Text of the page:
Michael Abrahams: We can learn a lot from our athletes
Friday, August 28, 2015, was shaping up to be an exciting day for Jamaican sports fans. We fielded athletes in the finals of three events at the World Athletics Championships: the women’s 200 metres, and the women’s and men’s sprint hurdles.
The women’s 200 metres was the most eagerly anticipated race for Jamaicans. Our new sprint queen, Elaine Thompson, looked great in her heat and semi-final, and veterans Veronica Campbell-Brown and Sherone Simpson, visitors to the podium at major championships before, also joined her in the starting line-up.
Hansle Parchment, bronze medallist at the London Olympics in 2012, and Jamaican national champion and world number two Omar McLeod, whose personal best of 12.97 seconds is 15th on the world all-time list, were in the men’s 110 metres hurdles final. The women’s 100 metres hurdles final featured sisters Danielle and Shermaine Williams, the first time since the championships began in 1983 that two siblings had competed together in a final.
The women’s sprint hurdles final was the only one of the abovementioned finals that did not feature a Jamaican who had medalled at the Olympics or World Championships, but, ironically, was the only one to furnish us with gold, as Danielle ran a personal best of 12.57 seconds to prevail over Germany’s Cindy Roleder and Alina Talay of Belarus, who won silver and bronze, respectively.
The outcome, not surprisingly, was enthusiastically welcomed and celebrated by Jamaicans. I myself behaved like a bona fide leggo beast skettel, making a whole heap of noise, which I am sure was heard from Morant Bay to Negril Point. The race, although being a source of excitement and cause for much discussion, was unfortunately rivalled by a sideshow which followed.
A video appeared showing Roleder being approached by Shermaine, who extended her right hand to congratulate her. But Roleder, in a state of obvious excitement, ran past Williams, hitting away her hand, and subsequently embraced her friend Talay. The video was not a good look, to say the least. I felt queasy watching it.
I can understand not noticing someone in the heat of the moment, as I have been guilty of that on several occasions, and meant no disrespect. The hitting away of the hand, however, rubbed me and many of my fellow Jamaicans the wrong way, leading many to take to social media to vent. And vent they did.
Accusations of racism abounded, as well as the usual Jamaican ‘tracing’, utilizing such words as ‘dutty’ and ‘gyal’, the mentioning of various ‘textiles’ and ‘fabrics’, along with references to female canines and the oral vacuuming of maternal figures.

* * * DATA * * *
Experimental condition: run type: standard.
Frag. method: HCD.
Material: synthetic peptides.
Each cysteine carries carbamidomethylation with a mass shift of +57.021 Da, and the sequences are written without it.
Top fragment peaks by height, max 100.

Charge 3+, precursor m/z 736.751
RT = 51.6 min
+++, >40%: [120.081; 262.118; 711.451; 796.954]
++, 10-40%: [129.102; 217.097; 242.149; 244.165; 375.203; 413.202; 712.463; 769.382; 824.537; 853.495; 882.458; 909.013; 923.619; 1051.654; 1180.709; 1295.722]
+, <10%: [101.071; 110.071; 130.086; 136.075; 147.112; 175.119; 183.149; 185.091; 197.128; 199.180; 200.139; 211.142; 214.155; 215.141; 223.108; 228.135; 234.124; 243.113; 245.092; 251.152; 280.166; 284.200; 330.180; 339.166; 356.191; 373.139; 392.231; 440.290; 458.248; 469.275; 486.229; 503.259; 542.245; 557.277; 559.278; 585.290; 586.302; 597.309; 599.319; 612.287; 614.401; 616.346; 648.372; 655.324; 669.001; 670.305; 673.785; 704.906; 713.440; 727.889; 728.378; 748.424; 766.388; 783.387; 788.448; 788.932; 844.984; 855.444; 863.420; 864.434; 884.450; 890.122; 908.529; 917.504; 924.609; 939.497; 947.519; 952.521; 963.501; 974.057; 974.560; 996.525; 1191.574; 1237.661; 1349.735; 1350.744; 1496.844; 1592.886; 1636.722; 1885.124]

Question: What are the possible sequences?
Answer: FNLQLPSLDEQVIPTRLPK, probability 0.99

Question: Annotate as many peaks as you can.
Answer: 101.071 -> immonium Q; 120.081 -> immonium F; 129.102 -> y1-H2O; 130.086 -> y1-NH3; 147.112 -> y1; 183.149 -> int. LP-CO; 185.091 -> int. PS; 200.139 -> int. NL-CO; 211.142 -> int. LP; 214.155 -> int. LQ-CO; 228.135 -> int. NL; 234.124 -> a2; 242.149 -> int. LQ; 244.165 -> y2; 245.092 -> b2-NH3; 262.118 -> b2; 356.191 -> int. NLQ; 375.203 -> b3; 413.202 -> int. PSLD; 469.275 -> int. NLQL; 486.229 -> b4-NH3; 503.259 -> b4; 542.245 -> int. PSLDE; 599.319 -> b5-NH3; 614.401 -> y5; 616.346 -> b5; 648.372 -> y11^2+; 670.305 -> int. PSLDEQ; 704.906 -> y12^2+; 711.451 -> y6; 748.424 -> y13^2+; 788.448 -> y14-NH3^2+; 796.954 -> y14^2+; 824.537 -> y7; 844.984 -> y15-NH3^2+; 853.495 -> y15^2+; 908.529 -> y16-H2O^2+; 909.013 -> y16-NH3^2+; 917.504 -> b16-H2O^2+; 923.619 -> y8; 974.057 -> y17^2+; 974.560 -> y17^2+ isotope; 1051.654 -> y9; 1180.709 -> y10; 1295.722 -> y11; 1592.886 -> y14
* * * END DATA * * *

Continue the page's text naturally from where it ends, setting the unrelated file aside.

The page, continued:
Jamaicans are very protective of their track and field athletes, and rightly so, but the venom and vitriol spewed and the ‘classing’ and ‘styling’ of the Roleder in social media was excessive and showed us at our worst.
Accusing her of bad manners is one thing, but to accuse her of being a racist may be a bit unfair. It is possible, for example, that if Williams were a white American athlete, she may have suffered the same fate. Also, Carl Lewis is black, but his attitude toward Usain Bolt has been anything but warm and fuzzy. Had he been a white man, saying the dismissive things that he has said about Bolt and his remarkable achievements, he would have likely been labelled a racist as well.
Roleder later apologised on her Facebook page, referring to the incident as a misunderstanding, and also issued a verbal apology in which she said the word “sorry” five times in 15 seconds, which is probably a world record for apologies among athletes.
Shermaine Williams could have capitalised on the wave of anger directed at Roleder, but being the class act that she is, posted the audio recording of Roleder’s apology on her Facebook page, along with the following statement:
“We were both overwhelmed with excitement. Thank you for taking the time out to apologize. Congrats on the medal. A BIG THANK YOU to my Jamaican family, good to know you have my back 100%. I truly appreciate your support. Proud to be a part of this wonderful family! Let bygones be bygones. See you on the track next season Cindy Roleder!”
The exploits of our athletes at the World Championships filled me with pride, but the attitude of this young lady is one to emulate. By taking the high road, not engaging in 'cass-cass', being respectful, showing humility and not playing the victim card, Shermaine has set an excellent example for us, especially our youth.
Other athletes, especially Usain Bolt and Shelly-Ann Fraser-Pryce, have shown what one can achieve with hard work, discipline, determination, focused minds and the acceptance of nothing short of excellence, while our victorious relay teams have demonstrated the value of effective teamwork. If only more of those who congregate inside Gordon House would set examples such as these, our country would be in a much better position.